Michael Stephen Baker, a former Catholic priest, during a court appearance in 2007. He was sentenced to 10 years in prison for molesting two boys.
Prosecutors are trying to commit a former priest notorious for child molestion to a mental hospital.
The former man of the cloth is Michael Baker of theLos Angeles archdiocese. Baker avoided prosecution on all but two of a dozen sexual abuse allegations. If prosecutors are successful he could face an indefinite time in custody. His earlier sentence had him scheduled to leave prison after serving half od a 10-year sentence.
The district attorney's office, acting under a provision known as Jessica's Law, hopes to block his release.
In a petition filed in Superior Court, prosecutors said Baker is a sexually violent predator who would be likely to commit further crimes if released.
Baker, 63, made a brief appearance Friday in Los Angeles County Mental Health Court, where such issues are adjudicated.
Dressed in a red prison uniform, indicating his status as a convicted sexual predator, the gray-haired Baker agreed to have his hearing postponed until Sept. 13 after the judge declared a conflict and had to transfer the case.
At the next hearing, a new judge will set a time for a trial in which witnesses, including psychologists and psychiatrists, would testify about examinations of Baker and his potential to engage in future acts of sexually predatory behavior if released.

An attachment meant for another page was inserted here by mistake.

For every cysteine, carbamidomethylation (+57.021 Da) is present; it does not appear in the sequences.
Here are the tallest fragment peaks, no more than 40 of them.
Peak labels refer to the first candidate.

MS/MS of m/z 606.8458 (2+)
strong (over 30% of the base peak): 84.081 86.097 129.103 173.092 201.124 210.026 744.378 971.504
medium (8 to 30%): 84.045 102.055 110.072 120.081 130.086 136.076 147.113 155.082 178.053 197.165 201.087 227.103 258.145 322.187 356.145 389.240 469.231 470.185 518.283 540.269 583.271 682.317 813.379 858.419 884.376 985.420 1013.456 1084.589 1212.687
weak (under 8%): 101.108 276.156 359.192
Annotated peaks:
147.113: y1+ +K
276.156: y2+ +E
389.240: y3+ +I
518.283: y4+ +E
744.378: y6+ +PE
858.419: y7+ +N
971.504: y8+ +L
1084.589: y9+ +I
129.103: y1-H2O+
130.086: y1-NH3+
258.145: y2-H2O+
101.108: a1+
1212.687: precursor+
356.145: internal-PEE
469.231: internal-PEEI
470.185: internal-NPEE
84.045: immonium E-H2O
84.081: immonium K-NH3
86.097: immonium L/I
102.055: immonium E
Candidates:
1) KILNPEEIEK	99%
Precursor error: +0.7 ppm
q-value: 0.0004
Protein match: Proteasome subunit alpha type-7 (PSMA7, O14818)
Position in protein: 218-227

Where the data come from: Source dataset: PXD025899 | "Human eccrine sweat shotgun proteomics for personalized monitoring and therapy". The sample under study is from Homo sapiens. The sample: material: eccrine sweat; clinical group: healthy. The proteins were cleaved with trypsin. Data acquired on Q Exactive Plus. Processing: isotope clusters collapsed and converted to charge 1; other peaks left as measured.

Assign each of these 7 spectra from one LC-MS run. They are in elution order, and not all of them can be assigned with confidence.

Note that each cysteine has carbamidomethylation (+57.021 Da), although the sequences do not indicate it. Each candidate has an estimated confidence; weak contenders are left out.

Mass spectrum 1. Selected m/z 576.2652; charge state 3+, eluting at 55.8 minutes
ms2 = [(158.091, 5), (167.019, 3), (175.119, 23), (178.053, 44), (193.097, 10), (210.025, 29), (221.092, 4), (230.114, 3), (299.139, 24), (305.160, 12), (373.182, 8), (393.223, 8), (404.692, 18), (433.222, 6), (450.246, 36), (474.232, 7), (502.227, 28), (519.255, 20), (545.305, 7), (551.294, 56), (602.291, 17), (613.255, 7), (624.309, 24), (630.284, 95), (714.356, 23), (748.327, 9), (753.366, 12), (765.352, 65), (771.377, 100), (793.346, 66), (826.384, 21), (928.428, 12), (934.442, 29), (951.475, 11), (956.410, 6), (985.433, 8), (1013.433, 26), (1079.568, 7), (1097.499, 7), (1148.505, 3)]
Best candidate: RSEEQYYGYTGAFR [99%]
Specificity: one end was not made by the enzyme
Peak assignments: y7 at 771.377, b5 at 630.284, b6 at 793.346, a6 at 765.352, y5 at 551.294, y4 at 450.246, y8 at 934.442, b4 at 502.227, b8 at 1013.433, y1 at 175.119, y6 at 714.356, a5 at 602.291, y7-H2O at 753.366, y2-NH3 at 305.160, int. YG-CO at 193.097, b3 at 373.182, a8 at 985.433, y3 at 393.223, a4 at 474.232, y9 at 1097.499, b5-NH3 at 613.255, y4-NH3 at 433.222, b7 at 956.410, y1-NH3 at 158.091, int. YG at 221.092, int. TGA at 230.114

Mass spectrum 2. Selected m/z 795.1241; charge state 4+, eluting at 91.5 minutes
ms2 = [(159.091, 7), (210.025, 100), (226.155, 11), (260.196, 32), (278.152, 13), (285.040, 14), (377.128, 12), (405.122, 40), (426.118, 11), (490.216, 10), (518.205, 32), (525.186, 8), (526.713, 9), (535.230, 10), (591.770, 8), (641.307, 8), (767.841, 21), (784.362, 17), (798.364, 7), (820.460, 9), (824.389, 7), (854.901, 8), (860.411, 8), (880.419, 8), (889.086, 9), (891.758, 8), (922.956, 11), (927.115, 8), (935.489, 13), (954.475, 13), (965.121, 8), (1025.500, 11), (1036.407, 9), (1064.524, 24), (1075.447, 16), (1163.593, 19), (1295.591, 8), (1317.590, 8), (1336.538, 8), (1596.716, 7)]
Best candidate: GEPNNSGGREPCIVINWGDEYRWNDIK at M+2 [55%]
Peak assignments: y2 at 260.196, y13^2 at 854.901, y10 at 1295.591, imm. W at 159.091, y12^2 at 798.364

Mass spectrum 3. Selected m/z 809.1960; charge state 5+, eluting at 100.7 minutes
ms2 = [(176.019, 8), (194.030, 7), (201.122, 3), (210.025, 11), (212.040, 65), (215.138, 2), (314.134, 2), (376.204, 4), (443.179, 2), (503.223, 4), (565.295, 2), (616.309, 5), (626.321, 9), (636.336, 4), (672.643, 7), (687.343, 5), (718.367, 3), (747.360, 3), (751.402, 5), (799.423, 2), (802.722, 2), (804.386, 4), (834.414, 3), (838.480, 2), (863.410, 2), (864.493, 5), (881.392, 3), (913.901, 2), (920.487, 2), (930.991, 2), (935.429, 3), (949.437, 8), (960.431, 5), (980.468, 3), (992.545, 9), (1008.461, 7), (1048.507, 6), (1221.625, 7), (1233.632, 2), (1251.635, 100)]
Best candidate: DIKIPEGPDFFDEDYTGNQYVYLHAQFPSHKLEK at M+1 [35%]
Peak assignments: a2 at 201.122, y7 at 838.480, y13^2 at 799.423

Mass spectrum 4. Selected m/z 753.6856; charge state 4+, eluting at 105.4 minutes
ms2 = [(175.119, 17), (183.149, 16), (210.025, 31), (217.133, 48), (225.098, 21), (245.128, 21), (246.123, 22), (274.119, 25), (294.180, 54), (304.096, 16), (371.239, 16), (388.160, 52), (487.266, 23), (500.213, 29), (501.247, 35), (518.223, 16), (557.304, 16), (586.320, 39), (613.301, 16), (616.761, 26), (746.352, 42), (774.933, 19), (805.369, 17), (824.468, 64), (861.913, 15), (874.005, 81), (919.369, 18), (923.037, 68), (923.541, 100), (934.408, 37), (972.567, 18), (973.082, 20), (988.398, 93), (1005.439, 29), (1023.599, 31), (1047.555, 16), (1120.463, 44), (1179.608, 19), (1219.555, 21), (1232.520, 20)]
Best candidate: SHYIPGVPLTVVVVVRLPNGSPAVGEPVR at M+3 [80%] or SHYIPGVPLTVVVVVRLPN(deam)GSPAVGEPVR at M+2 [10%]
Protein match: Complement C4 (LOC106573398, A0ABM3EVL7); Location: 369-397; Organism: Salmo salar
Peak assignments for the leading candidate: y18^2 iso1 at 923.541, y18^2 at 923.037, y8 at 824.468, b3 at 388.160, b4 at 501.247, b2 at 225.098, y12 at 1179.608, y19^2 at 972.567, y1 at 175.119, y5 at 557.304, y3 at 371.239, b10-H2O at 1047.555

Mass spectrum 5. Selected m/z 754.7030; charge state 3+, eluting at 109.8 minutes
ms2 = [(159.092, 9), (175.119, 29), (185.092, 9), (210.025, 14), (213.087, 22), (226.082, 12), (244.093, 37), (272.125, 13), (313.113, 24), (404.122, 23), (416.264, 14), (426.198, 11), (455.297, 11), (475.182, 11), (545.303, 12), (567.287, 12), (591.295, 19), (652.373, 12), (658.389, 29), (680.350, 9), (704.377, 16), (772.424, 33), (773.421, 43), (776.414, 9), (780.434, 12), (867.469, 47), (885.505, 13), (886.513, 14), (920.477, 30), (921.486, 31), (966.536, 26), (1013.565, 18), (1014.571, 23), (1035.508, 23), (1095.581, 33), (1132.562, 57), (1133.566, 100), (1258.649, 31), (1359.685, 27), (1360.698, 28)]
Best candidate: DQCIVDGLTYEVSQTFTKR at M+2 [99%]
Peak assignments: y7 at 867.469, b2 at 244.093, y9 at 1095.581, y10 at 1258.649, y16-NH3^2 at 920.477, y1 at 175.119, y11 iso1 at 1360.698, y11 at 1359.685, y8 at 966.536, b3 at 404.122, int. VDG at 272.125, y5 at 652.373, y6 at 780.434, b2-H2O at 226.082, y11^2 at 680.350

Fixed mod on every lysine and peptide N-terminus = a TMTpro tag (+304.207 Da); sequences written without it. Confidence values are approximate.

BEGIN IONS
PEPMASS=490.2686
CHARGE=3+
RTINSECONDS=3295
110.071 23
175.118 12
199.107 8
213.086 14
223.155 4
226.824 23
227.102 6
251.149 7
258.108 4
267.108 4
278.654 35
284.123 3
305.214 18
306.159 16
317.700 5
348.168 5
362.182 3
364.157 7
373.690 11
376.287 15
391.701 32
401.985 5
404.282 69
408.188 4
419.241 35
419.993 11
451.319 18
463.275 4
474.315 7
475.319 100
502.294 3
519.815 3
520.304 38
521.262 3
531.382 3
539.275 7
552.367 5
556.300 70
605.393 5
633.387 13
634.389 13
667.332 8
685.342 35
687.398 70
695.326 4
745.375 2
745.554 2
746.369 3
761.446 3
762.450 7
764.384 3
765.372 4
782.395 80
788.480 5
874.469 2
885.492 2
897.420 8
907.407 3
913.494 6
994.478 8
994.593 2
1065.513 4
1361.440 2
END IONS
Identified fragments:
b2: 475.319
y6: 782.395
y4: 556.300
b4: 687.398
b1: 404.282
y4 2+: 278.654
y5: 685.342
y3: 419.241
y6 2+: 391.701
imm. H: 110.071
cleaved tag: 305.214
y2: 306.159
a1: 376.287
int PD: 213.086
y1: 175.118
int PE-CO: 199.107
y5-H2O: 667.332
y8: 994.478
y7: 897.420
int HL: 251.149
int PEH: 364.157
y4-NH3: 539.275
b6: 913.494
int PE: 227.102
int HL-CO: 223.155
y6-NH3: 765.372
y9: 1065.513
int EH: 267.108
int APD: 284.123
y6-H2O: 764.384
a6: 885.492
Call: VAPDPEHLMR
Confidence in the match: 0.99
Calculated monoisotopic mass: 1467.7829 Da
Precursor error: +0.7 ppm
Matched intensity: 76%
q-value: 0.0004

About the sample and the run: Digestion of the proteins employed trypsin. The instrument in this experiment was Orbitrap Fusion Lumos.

His lawyers are seeking dismissal of the motion.
"We are saying he should not spend the rest of his life in prison," said attorney Donald Steier, who represents Baker.
Both Steier and district attorney's spokeswoman Sandi Gibbons said the legal issue does not relate directly to Baker's role as a priest.
Still, archdiocese spokesman Tod Tamberg issued a statement referencing the church scandal.
"As Michael Baker's future is again the focus of court proceedings, the Archdiocese of Los Angeles recalls the terrible harm he inflicted upon his many victims," Tamberg said. "Mr. Baker repeatedly lied to his superiors, therapists and friends, and manipulated treatment protocols in order to continue to prey upon young people."
Baker was first charged in 2002 with more than a dozen crimes against young men, but charges were later voided by a U.S. Supreme Court decision that California lacked the power to retroactively extend deadlines to prosecute older crimes that fell under statutes of limitations.
The district attorney's efforts to move sexually violent predators from prison to mental hospitals are not unusual. Gibbons said the office has filed more than 500 such petitions, but she did not know if any involved priests.
If Baker is found to be a continuing danger, she said he would be sent to the state mental hospital at Coalinga, where he would receive an annual review and remain in custody until he is found to be no longer a danger to others.
Baker's case seriously tarnished the reputation of Cardinal Roger Mahony, who said Baker told him at a retreat in 1986 that he had molested two young boys. Mahony said he didn't alert anyone because the priest told him the children were illegal immigrants who had returned to Mexico.
After six months of treatment, Baker was returned to a restricted ministry and continued to molest.
The archdiocese has paid millions of dollars to alleged victims of Baker, who pleaded guilty in 2007 to molestation of two boys not excluded by time restrictions.
Baker's case was at the center of the scandal in which the Archdiocese of Los Angeles, the nation's largest diocese, agreed to pay $60 million to settle 45 lawsuits by people who claimed they were abused by priests. Other cases are pending.